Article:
During the past 15 years, Ayesha Depala has developed an enviable reputation for creating highly covetable handmade gowns. In trademark shades of dusky nude, buttermilk and blush, with layers of tulle lavished with handworked beading, her dresses walk that indefinable line between old-school glamour and elegant restraint. Such a deft touch has made Depala a go-to for women seeking one-off pieces that combine expert tailoring balanced with skilful embellishment.
Never one to rest on her laurels, however, Depala recently expanded her eponymous company, venturing for the first time into ready-to-wear. And what may come as a bit of surprise for those familiar with her work, is that the new collection consists of ginghams, candy stripes, camo print and black. Lots and lots of black.
"My personal DNA and aesthetic has always been a little stronger, a little edgier, mixed with a feminine side," Depala tells me at her showroom in the Dubai Design District. "The main driving force behind the shift was looking at me, Ayesha, as a client. So when I walked into my store, I asked: 'What are the pieces that I want to see in my wardrobe?' And the line evolved from there."
Evolution is the best way to describe Depala's new direction. It does not replace the handmade, to-order-only couture and eveningwear collections that Depala is so well known for, but instead adds a new dimension for those looking for something a little edgier. Comprising cropped poplin bomber jackets (softened with appliqué flowers), a man's shirt deconstructed into a strapless top (with a knotted bow and raw seam) and a gaberdine parka, the collection also has the drop-crotch harem pants that first appeared in her boutique a few years ago. Then they were in luxurious, peach-toned silks. Now, they are in uncompromising black.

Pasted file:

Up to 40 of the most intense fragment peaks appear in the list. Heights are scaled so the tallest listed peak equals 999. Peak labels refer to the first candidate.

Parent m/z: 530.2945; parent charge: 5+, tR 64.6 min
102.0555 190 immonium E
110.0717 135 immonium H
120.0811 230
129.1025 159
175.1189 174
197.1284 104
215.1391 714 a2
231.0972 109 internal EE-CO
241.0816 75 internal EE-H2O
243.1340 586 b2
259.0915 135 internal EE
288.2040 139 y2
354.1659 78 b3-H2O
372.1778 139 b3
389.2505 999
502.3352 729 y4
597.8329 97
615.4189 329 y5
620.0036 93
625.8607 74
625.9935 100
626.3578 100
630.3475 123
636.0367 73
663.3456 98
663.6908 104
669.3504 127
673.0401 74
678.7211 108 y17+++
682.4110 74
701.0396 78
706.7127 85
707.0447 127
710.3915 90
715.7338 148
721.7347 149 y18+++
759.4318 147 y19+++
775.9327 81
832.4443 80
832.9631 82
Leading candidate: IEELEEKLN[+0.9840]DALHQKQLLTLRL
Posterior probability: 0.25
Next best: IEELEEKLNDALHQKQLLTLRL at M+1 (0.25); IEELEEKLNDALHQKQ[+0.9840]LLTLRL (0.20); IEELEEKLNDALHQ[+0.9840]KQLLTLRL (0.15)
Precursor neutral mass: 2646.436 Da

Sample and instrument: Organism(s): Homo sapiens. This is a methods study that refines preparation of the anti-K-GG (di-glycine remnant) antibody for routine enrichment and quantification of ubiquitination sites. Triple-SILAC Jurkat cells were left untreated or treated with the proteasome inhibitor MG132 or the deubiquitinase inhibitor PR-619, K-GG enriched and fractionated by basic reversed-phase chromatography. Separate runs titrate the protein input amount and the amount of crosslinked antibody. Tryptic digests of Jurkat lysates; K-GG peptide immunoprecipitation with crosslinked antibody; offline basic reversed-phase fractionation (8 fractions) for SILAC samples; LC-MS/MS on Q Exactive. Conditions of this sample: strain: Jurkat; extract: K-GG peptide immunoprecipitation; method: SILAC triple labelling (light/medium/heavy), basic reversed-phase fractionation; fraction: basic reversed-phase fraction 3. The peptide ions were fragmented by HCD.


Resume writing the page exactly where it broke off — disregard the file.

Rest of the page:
“It’s been very exciting seeing the client who wants a pretty little tutu dress also getting a jacket for when she goes to lunch,” she says. “It’s the same client. I have always spent time dressing my client – and they are couture clients, so they obviously wanted more: more flowers, more beadwork, more colour. So I devoted a lot of time dressing my clients and catering to their needs, and forgetting about my own. We have a saying in India: ‘The carpenter’s door is always broken.’ I never have enough time to dress myself.”